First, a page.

Making Time to Worry


Everyone is struggling in some way after months of the world dealing with COVID-19. Some people are out there working to take care of the sick, to make sure we have food to eat, trying to find a vaccine or cure. Others of us are working from home, while many are worried because they can’t work. It’s a stressful time.

I’ve mentioned previously how grateful I am that I was through my most recent bought of depression and in a better place when all of this started. My wife has commented about how grateful she is that this didn’t happen when I was in the depths of it. 

I worry a lot about what’s happening, about the recent outbreak in the far north of our province that’s hitting some of our most vulnerable population. I worry about my wife who returned to work last week. I worry about the continually rising hatred and divide gripping the world and our communities.  And this worry has lead to moments of anxiety.

I say moments because I either breathe my way through it or shove it down because I have things to do and my family and I are lucky to be healthy, to be working, to be together. Last week, however, my stomach started to hurt, my body started to hurt, and I felt really unwell, but not in a “hey, I’ve got a virus” kind of way. I knew the feeling, because I’ve had it before. It’s the physical manifestation of when I’m under prolonged stress.

Thankfully I had an appointment with my therapist via telephone. I told her what was going on, that I was worried about everything happening, that I was dealing with it pretty well and I’d been able to keep my anxiety at bay, but that my body was sending me a different message. About half-way through our 55 minute hour it occurred to me that I wasn’t “dealing with it” at all.

A few weeks ago I’d mentioned to my wife that there had been several times that I’d felt like crying, but hadn’t. I told myself that it was because it was always at inopportune times — I was heading into a video conference or something like that, but even I knew that while those meetings were a reason, they weren’t the big one. I didn’t want to start crying because I was afraid that I would have trouble stopping, like it had been during my depression.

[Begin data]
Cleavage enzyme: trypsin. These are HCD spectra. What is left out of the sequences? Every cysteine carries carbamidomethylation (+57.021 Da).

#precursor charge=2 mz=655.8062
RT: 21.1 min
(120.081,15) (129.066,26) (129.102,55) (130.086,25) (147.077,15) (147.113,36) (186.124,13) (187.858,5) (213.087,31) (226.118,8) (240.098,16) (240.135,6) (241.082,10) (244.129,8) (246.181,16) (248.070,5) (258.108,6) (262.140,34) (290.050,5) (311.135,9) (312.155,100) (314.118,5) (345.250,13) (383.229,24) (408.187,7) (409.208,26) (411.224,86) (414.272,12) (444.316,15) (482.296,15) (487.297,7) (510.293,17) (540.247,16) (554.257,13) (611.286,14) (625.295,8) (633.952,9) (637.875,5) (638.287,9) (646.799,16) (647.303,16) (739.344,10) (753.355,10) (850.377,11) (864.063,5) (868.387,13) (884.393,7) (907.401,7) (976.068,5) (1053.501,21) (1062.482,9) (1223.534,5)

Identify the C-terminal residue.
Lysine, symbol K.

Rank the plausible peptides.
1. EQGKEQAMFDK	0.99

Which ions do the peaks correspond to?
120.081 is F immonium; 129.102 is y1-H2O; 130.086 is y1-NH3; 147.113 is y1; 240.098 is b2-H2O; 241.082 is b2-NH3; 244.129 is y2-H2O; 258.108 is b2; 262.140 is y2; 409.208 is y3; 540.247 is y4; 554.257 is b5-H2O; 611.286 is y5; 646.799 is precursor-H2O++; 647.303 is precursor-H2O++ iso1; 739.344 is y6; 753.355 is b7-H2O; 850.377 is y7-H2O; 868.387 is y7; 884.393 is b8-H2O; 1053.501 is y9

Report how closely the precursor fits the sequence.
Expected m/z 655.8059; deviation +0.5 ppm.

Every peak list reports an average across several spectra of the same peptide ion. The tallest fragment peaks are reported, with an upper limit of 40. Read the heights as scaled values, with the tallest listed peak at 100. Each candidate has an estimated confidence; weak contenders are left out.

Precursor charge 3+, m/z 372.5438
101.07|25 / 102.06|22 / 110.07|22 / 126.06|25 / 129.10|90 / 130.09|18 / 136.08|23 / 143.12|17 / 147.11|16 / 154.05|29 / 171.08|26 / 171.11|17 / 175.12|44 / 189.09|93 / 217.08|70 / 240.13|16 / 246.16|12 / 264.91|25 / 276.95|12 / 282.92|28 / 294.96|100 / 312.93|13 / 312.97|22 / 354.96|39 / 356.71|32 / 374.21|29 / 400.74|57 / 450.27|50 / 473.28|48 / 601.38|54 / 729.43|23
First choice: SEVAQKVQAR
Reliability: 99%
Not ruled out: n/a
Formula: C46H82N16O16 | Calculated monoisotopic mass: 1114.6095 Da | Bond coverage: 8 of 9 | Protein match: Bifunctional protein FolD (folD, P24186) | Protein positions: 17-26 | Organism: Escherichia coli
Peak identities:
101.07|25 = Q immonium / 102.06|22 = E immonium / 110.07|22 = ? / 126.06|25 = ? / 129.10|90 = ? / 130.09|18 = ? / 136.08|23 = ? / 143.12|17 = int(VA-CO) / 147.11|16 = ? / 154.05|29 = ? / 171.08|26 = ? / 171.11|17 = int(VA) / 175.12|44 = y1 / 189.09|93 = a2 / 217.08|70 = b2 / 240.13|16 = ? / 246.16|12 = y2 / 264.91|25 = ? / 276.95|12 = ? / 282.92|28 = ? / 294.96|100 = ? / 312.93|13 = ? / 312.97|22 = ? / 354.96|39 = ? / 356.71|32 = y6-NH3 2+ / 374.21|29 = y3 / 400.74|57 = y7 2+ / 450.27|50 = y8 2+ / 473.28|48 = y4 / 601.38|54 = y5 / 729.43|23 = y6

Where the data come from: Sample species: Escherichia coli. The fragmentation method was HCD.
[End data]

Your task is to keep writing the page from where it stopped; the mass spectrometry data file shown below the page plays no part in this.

I was pushing my anxiety aside, shoving it into some pit that I hadn’t noticed was getting ready to overflow until my body said, “hey, you have to actually deal with this”. 

So my therapist and I talked about worrying. We talked about worrying about things I can control and worrying about things I can’t. We talked about worrying about things that were actually happening or very likely to happen vs. worrying about things that might happen or that I perceived might happen. And we talked about not ignoring the worry and paying attention to how it makes me feel.

She suggested that I schedule time to worry and really feel it. She put as I can’t permanently ignore the elephant in the room, but I can tell it, “hey, I see you, I know I have to deal with you, but I’m going to put you on my calendar for 2 PM.” Then at 2 PM or whenever I schedule the time to address the elephant, I decide how much time I’m going to give it and I take that whole time. After that I need to meditate, exercise, or something else that lets me reset.

This might sound like a strange idea, but I get why it would work for me. It gives me space to deal with it, but creates a boundary to help me not let the worry snowball. It creates a safe time for me to address what’s bothering me and gives me a mechanism to pull myself out of that through the reset activity.

I’ll be honest, as I write this (it’s Saturday afternoon) I haven’t tried this yet, but even knowing I have the strategy made me feel better. Now I just need to, as she put it, give myself the grace to be vulnerable with myself. Everyone is stressed out from this and it’s not a sign of weakness on any of our parts. Not dealing with it, however, denying what we’re feeling will make us even sicker.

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